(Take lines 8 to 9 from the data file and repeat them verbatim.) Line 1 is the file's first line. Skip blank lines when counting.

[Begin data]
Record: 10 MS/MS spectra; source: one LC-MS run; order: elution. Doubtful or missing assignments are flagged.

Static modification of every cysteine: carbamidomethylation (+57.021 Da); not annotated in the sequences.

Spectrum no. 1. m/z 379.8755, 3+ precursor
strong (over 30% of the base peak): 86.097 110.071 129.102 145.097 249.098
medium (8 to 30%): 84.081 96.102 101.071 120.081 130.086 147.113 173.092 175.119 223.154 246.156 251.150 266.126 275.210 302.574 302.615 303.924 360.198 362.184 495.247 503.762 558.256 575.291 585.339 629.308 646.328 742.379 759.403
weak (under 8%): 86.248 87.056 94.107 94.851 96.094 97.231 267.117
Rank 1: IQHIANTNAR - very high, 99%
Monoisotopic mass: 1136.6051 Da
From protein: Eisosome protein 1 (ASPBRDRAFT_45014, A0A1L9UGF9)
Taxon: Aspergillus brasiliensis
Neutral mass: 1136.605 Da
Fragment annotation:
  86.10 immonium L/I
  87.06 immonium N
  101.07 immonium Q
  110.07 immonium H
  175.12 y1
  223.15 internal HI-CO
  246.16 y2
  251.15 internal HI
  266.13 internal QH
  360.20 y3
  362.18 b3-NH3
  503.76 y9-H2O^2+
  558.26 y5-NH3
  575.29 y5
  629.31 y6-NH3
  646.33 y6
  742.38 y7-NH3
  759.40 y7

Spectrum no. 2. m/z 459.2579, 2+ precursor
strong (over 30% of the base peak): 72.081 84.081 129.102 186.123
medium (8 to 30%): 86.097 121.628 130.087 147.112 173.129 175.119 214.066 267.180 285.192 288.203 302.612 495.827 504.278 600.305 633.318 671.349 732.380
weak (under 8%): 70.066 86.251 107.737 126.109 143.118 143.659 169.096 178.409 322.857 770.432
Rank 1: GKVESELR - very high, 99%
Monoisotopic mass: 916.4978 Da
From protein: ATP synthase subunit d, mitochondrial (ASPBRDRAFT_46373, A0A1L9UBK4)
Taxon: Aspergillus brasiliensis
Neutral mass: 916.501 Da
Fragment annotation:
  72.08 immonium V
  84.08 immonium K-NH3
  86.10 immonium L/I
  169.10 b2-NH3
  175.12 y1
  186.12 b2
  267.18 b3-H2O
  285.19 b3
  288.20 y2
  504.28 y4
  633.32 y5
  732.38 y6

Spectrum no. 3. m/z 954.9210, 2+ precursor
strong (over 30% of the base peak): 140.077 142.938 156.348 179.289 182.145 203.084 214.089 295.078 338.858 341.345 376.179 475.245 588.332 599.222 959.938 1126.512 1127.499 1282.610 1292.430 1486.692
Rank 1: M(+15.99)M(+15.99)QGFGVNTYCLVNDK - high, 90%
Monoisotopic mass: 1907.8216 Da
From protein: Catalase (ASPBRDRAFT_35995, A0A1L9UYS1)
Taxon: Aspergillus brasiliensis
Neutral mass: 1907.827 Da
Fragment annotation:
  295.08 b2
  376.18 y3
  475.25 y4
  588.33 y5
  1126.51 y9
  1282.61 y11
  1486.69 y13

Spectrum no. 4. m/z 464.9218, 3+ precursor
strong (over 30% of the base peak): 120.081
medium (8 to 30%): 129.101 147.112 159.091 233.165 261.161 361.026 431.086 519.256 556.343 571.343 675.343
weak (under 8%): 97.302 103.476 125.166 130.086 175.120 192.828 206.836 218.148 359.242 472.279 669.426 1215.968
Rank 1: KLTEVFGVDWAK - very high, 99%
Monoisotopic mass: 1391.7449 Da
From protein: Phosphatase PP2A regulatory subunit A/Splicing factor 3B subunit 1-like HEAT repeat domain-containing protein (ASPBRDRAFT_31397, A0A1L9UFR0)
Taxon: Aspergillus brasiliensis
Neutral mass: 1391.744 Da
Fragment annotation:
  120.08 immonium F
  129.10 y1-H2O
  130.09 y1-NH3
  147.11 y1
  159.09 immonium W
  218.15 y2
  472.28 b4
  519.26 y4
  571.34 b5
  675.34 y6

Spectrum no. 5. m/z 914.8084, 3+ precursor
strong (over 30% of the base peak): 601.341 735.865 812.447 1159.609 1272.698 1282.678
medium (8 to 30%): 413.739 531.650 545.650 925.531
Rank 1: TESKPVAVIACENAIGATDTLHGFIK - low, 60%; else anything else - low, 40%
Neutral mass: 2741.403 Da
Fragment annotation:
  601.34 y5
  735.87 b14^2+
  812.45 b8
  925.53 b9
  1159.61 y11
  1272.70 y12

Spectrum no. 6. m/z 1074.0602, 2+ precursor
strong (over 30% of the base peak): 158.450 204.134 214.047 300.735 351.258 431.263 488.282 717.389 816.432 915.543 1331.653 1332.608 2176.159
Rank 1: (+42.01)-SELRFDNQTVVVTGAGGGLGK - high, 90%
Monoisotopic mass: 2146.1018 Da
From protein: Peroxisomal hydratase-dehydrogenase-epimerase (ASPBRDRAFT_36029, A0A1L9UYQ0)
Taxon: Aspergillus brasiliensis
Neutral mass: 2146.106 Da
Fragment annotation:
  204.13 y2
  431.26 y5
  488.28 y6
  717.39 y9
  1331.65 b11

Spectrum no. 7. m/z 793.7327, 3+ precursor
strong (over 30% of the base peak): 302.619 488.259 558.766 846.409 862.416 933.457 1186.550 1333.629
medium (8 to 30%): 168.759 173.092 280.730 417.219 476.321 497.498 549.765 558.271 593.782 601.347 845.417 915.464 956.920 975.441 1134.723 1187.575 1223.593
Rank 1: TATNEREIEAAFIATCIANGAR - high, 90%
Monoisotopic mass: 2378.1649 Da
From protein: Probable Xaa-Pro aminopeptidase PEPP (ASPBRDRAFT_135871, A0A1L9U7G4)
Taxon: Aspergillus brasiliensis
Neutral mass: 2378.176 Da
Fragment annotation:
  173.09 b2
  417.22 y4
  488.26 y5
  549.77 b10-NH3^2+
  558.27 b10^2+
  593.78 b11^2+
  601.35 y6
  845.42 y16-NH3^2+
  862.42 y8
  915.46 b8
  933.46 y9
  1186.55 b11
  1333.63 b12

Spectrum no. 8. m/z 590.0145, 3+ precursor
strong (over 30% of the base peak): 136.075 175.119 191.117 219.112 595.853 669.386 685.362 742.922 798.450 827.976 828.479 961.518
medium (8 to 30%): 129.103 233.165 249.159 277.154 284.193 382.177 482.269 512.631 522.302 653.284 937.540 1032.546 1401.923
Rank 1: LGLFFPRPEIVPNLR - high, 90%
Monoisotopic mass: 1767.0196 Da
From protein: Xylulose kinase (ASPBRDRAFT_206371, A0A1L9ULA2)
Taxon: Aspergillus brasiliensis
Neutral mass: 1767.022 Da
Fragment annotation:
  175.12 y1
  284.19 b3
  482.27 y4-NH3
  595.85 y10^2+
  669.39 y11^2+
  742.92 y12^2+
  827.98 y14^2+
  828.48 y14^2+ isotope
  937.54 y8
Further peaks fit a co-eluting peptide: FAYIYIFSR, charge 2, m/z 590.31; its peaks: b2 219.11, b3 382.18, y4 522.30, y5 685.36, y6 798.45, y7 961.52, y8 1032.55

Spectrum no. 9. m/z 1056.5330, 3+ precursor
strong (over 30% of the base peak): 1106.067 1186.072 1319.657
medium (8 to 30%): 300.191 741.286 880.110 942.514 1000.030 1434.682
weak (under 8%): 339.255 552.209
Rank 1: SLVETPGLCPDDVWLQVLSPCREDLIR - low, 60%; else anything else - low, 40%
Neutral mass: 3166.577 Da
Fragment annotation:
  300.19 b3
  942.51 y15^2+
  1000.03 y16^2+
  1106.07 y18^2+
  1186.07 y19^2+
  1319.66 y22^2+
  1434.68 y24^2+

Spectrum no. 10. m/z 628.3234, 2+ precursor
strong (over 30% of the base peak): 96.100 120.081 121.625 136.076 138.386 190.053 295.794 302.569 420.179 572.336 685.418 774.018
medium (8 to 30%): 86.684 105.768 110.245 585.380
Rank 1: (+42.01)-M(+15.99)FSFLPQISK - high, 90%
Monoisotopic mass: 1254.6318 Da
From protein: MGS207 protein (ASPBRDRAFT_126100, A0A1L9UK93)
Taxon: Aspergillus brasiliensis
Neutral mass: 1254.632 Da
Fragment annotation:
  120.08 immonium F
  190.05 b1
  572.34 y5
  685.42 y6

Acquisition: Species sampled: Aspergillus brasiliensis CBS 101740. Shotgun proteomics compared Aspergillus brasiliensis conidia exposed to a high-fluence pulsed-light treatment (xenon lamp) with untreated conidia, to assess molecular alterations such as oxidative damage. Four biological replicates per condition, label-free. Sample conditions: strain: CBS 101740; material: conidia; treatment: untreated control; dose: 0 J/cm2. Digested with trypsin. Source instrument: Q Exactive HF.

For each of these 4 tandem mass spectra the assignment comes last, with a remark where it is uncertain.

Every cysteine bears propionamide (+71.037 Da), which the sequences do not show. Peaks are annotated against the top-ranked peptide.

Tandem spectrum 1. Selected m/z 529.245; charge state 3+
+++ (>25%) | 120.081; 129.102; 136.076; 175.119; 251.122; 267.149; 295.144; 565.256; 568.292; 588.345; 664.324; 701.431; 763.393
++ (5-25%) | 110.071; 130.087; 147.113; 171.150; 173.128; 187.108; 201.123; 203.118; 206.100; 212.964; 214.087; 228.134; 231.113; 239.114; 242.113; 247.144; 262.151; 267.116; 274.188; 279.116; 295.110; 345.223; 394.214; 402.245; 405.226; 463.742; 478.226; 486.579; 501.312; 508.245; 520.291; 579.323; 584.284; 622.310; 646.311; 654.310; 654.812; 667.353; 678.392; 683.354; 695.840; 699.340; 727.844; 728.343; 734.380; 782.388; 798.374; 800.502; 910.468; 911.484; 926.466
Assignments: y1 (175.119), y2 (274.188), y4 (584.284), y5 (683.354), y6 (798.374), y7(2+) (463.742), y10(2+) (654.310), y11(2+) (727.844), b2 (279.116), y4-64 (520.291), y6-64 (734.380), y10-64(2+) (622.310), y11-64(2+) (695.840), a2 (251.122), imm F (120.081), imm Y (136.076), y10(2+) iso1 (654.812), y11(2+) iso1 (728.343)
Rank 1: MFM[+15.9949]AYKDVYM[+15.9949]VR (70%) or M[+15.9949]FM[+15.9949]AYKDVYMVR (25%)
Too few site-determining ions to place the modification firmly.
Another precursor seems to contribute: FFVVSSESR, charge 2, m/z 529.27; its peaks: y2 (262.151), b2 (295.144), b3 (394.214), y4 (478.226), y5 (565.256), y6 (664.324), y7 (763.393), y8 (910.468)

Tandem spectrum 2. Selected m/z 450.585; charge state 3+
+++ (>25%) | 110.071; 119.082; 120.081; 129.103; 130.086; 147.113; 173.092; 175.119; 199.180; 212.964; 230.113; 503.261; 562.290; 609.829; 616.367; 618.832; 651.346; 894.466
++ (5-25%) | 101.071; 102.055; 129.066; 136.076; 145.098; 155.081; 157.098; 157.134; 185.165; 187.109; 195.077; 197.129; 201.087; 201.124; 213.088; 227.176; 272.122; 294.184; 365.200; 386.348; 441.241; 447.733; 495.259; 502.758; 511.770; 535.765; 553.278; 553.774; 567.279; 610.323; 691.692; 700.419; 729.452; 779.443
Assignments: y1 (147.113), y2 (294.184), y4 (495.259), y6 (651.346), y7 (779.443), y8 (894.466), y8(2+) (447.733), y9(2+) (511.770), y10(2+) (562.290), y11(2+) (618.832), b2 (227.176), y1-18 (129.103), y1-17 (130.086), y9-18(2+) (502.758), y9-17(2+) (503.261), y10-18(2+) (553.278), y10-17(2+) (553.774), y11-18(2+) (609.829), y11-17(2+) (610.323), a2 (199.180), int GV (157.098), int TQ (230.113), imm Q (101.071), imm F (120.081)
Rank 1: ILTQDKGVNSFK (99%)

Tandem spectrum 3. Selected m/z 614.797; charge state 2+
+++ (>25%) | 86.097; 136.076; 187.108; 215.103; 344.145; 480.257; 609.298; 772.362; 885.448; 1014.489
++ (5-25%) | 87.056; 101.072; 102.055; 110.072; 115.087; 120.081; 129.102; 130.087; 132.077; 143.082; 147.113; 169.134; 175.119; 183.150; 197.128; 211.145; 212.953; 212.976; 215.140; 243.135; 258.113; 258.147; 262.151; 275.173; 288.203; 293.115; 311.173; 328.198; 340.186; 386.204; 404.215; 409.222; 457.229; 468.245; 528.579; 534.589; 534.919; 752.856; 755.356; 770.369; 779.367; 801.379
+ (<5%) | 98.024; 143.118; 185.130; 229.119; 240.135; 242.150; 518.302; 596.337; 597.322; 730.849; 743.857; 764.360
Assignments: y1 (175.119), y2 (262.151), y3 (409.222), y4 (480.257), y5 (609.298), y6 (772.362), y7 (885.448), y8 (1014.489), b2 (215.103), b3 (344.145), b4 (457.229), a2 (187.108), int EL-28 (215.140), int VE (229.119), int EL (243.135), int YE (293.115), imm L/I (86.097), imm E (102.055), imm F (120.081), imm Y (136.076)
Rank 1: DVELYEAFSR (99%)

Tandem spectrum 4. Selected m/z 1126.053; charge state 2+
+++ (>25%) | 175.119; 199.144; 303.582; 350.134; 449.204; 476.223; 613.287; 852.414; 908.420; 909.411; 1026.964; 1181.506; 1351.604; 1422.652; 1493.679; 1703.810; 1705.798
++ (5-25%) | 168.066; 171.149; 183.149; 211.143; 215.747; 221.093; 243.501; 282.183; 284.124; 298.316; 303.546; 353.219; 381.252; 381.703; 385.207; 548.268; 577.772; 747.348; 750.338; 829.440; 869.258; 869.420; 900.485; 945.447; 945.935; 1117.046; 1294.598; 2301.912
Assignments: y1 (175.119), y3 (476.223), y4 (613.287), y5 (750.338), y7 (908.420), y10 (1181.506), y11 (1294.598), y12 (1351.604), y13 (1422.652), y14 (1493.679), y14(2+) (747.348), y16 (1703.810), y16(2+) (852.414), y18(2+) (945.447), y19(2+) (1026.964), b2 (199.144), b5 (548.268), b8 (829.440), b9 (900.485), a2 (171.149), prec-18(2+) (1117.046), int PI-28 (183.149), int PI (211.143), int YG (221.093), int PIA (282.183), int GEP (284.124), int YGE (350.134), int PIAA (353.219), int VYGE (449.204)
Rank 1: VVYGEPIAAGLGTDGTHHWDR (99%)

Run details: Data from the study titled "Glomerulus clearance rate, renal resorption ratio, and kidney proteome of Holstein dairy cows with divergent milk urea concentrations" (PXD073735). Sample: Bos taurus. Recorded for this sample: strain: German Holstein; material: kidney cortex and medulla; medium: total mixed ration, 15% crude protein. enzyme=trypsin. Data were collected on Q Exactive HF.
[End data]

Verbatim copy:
Monoisotopic mass: 1136.6051 Da
From protein: Eisosome protein 1 (ASPBRDRAFT_45014, A0A1L9UGF9)